Imagine all enterprise functions automated by software and performed through a single point of access, which happens to be a virtual agent with cognitive capabilities. You can stop imagining and start thinking about the repercussions, because this is much closer than you may think.
I have not met a single CEO, from Deutsche Bank to JP Morgan, who said to me: ‘ok, this will increase our productivity by a huge amount, but it’s going to have social impact — wait, let’s think about it’.
George Anadiotis, Who’s automating the enterprise? Meet Amelia and the future of work, ZDNet, November 8, 2017. Accessed November 8, 2017.
In commenting on the proposed tax cuts for businesses in the U.S., numerous business analysts have pointed out that many global corporations have lots of cash on hand (much of it off shore) and that borrowing costs are very low. If there were investment opportunities in the U.S. that promised a decent return, those corporations would be using that cash and borrowing capital.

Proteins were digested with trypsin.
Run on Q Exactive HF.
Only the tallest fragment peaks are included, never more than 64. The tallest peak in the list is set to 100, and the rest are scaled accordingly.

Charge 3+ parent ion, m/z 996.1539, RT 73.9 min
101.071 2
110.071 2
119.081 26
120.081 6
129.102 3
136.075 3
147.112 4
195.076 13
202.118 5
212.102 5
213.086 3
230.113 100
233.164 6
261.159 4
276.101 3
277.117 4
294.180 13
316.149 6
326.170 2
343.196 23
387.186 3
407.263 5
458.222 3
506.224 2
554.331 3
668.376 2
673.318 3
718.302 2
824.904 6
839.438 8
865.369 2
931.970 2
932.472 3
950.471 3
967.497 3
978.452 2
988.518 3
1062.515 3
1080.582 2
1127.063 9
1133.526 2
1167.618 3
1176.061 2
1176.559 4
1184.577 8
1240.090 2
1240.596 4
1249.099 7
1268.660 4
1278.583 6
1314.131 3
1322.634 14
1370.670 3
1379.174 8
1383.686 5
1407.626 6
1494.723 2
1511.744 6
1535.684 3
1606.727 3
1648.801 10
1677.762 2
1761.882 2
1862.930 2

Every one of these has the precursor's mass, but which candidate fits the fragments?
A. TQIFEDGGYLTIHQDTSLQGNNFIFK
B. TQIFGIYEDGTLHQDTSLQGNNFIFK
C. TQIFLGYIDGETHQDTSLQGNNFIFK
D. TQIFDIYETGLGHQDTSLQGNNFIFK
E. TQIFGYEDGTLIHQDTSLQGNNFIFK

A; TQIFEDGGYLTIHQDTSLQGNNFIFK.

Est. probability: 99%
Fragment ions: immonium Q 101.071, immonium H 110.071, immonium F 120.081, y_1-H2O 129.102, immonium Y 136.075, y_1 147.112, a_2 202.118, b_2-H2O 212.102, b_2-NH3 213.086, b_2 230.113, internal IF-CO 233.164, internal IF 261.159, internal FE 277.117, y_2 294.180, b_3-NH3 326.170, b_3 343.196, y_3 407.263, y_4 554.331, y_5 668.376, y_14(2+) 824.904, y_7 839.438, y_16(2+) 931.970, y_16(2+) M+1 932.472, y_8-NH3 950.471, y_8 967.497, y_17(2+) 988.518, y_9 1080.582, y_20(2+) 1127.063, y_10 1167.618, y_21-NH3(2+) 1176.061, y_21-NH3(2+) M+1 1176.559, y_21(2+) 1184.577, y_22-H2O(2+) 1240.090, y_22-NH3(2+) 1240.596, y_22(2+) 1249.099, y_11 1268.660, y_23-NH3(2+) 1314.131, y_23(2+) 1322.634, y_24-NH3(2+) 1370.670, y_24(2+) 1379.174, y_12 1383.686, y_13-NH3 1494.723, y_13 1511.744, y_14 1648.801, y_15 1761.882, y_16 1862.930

Profits have been rising largely via cost cutting and swallowing up rivals rather than through the growing incomes of customers and clients. Can workers in the U.S. really expect U.S. corporations to change investment strategies solely because their cash holdings overflow even more?
Even if the tax cuts went to U.S. consumers, the impact on investment strategies would be minimal – unless Trump succeeds in creating a U.S. market protected from imported consumer goods. Tax cuts and automation are not the private domain of U.S. economic policy; Germany and China and all the other players can be expected to respond with their own investment incentives, so increased U.S. consumer spending would almost certainly distribute new investment across the world economy, resulting in more automation, more global displacement of working people, more profits, more wealth inequality, and more damage to the natural environment.
It is worth noting one more thing from the article cited above. Business operations can now be automated very quickly, much more quickly than underfunded retraining programs can retrain workers and return them to work. This mismatch between the speed of business innovation and the speed of government responses to worker displacement and income losses will only get worse.